Komodo and Rinca Divesites
Komodo and Rinca Islands offer a great diversity of diving options. There are colourful hard and soft coral reefs, home to thousands of reef fish that can be enjoyed by all levels of diver. There are also high adrenaline dive sites with extremely strong currents where sharks, manta rays and other pelagics can be seen.
Located to the east of Sumbawa Island and to the west of Flores Island in the Nusa Tenggara, most divers visit the Komodo area by liveaboard, usually sailing from Bali or Flores. In a week long Komodo diving cruise you can see the smallest pigmy seahorse, the largest whale shark and everything in between. You'll run out of space in your logbook to record all the species that can be see in Komodo which has one of the most diverse marine environments anywhere on the planet.
The seas are fed with nutrients from the deep upwellings which also bring cool waters, sometimes as low as 20°C. Of course the nutrients provide the food that pelagics come looking for. Mola Mola (Oceanic Sunfish) also love those cool waters. Between the islands the sea changes from deep to shallow and when the tides change, water is forced though the channels at speeds often too fast for boats to make way against. Reef hooks are often needed to stay on a dive site, an experienced captain and divemaster are essential and some liveaboards even provide personal location beacons just incase divers are swept away in the current.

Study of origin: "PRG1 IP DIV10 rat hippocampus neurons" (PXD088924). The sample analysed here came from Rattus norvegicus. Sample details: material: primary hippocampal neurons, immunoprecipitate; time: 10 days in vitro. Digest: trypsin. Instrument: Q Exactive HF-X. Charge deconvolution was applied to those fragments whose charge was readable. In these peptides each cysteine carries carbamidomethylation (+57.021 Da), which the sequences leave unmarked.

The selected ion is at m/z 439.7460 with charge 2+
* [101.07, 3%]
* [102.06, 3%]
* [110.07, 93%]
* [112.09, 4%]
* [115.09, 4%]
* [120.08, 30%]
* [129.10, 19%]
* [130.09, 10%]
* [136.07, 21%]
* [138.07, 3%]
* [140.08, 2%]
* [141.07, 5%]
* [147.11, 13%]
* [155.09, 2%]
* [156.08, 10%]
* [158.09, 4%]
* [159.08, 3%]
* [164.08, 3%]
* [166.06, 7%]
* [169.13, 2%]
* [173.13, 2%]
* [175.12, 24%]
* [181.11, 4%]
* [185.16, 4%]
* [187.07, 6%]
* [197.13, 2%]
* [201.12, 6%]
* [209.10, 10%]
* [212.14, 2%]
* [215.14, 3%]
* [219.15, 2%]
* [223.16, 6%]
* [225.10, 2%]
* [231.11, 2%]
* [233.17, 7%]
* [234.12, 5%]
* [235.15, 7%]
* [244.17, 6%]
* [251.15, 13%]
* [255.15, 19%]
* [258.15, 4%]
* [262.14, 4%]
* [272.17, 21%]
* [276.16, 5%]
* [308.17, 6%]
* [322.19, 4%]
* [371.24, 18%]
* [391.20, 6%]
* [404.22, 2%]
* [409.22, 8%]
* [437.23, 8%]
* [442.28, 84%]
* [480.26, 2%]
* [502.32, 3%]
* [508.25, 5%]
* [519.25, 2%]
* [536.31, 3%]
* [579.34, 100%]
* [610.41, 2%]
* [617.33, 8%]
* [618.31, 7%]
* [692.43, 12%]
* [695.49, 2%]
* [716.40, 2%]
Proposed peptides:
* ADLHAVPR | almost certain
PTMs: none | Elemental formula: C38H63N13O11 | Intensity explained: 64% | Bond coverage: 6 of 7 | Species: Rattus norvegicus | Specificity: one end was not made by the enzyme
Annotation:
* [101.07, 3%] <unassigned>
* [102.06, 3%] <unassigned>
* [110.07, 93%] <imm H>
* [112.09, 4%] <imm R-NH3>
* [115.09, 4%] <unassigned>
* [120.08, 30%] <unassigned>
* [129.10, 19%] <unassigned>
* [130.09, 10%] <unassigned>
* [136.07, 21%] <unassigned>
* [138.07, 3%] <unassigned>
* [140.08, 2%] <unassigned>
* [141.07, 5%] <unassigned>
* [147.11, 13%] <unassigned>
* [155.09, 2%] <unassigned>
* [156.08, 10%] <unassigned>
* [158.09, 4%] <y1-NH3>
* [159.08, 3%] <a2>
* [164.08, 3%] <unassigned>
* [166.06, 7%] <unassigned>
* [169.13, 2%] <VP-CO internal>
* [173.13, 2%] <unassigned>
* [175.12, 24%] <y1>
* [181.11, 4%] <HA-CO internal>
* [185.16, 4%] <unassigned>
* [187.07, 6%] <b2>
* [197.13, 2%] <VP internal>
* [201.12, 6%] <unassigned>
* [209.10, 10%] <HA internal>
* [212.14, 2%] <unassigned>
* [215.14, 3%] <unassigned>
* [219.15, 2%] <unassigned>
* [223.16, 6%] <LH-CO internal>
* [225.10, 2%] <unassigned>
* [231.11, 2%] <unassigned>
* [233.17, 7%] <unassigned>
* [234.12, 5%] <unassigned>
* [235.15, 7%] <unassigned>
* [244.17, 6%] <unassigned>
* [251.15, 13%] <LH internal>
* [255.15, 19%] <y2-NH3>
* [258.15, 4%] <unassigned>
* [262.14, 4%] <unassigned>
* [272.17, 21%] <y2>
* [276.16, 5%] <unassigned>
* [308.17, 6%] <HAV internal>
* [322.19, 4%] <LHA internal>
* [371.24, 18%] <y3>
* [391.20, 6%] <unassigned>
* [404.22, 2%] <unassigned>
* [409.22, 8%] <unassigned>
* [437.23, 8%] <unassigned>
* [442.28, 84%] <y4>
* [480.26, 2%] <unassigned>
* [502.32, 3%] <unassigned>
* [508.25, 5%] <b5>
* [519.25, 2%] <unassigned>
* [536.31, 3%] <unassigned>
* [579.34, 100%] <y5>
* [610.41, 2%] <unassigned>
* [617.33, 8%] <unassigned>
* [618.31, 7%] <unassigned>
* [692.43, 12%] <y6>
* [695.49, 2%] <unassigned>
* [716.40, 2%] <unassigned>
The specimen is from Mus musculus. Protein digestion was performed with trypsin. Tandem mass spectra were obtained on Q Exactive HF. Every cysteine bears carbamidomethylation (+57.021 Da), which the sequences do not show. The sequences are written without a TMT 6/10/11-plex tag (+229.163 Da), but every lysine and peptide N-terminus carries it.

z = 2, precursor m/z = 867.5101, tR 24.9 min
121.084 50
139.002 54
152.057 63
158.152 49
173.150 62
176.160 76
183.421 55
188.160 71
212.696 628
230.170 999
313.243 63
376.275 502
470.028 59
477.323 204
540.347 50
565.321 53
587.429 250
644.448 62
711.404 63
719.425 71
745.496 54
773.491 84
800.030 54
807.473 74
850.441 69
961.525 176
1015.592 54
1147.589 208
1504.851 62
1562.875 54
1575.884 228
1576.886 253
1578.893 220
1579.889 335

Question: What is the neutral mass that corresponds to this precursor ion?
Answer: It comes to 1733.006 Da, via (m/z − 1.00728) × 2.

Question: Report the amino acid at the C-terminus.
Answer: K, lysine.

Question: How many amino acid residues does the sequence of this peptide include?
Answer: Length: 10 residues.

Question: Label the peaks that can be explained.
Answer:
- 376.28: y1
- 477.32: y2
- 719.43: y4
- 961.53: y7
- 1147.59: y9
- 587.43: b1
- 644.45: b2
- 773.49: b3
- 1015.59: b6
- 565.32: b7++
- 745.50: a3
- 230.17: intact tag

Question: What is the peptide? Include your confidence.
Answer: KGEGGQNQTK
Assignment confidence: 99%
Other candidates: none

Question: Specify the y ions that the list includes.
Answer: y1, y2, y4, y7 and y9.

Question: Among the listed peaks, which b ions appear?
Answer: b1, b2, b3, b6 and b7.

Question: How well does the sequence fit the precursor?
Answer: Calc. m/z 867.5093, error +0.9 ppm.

The area is now protected above and below the water with national park status. Dynamite fishing, once a problem in the northern parts of Komodo, is now a thing of the past and damaged reefs are recovering. Southern dive sites were less bombed and are in excellent condition. In 1996 the Komodo National Park was declared a World Heritage site.
Liveaboards run all year round. Dive sites will vary depending on the time of year that you visit. Seas can be rough to the north of Komodo from January to March and to the south and Rinca from July to August. November to January provides the best visibility for Komodo diving which is often around 30m. The southern dive sites tend to have cooler water than the sites in north Komodo.
Overall Komodo will suit experienced divers who want a variety of large and small marine life away from the diving crowds.